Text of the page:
Gender and Normativity: The Transformation of Sex in American Medicine

17 Nov 2016
4:00 pm - 5:30 pm

470 Stephens Hall

Event Type

Sandra Eder
Assistant Professor of History, University of California, Berkeley

Though “gender” gained its prominence in 1970s and 80s feminism and social sciences, the term was actually first coined in 1950s medicine. The term “gender role” was introduced into clinical practice in the mid-1950s at the Johns Hopkins Hospital in Baltimore to help doctors decide which sex to assign to “pseudo-hermaphroditic” children. Physicians, psychologists, and psychiatrists at the Pediatric Endocrinology Clinic claimed that gender role was learned and congruent with the sex in which the child was raised. Children became “boys” or “girls” seemingly regardless of biological characteristics. This talk focuses on the period between 1950 and 1955, when this new concept of gender was first formulated as an essential part of new and standardized treatment recommendations for intersex children.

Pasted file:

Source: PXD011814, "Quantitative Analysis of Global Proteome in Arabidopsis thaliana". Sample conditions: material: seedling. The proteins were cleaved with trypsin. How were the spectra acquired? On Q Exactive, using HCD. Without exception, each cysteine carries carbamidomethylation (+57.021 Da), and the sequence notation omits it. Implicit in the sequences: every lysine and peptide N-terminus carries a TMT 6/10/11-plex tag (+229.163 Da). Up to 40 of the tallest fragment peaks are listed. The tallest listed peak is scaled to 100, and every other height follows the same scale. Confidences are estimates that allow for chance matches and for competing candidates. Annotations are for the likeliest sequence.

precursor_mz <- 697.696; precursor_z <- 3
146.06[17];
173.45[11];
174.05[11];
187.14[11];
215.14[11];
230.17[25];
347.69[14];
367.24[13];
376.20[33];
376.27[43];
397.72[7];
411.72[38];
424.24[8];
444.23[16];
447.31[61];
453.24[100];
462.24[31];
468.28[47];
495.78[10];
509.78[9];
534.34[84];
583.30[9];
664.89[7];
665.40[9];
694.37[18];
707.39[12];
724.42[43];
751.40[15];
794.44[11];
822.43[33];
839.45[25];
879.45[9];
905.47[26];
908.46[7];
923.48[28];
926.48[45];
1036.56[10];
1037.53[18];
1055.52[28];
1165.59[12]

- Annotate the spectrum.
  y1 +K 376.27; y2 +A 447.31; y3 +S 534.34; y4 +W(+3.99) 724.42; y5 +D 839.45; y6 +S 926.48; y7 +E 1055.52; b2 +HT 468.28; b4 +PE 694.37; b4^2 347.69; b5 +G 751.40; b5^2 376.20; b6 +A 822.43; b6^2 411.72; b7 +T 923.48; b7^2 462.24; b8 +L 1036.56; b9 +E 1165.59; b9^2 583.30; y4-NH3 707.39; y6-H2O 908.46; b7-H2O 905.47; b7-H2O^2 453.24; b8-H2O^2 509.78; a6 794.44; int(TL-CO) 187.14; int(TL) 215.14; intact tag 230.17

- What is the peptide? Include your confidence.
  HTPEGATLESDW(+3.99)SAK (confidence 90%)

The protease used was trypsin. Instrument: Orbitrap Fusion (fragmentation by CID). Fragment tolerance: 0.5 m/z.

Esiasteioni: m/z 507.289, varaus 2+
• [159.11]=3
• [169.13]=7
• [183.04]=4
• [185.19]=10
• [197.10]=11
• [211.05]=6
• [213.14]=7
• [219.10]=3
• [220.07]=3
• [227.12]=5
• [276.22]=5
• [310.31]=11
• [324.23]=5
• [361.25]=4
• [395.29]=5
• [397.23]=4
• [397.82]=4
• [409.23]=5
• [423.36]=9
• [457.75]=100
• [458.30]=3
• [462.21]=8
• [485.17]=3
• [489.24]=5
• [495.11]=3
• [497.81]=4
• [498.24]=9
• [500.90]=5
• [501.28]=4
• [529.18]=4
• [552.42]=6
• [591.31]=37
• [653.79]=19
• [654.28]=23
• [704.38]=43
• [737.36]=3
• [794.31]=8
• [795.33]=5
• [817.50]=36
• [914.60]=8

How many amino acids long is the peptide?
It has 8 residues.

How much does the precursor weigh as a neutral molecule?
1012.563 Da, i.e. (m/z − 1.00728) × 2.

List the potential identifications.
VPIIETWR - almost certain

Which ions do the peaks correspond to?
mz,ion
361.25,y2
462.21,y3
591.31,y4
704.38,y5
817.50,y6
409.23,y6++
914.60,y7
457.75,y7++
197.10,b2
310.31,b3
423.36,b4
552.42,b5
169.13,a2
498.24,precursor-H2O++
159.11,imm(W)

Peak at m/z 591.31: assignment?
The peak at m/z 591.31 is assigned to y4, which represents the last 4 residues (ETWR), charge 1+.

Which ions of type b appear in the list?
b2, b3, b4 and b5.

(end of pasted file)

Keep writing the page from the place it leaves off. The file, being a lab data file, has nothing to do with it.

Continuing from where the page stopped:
This event is sponsored by CSTMS.
Additional sponsorship comes from:  CSTMS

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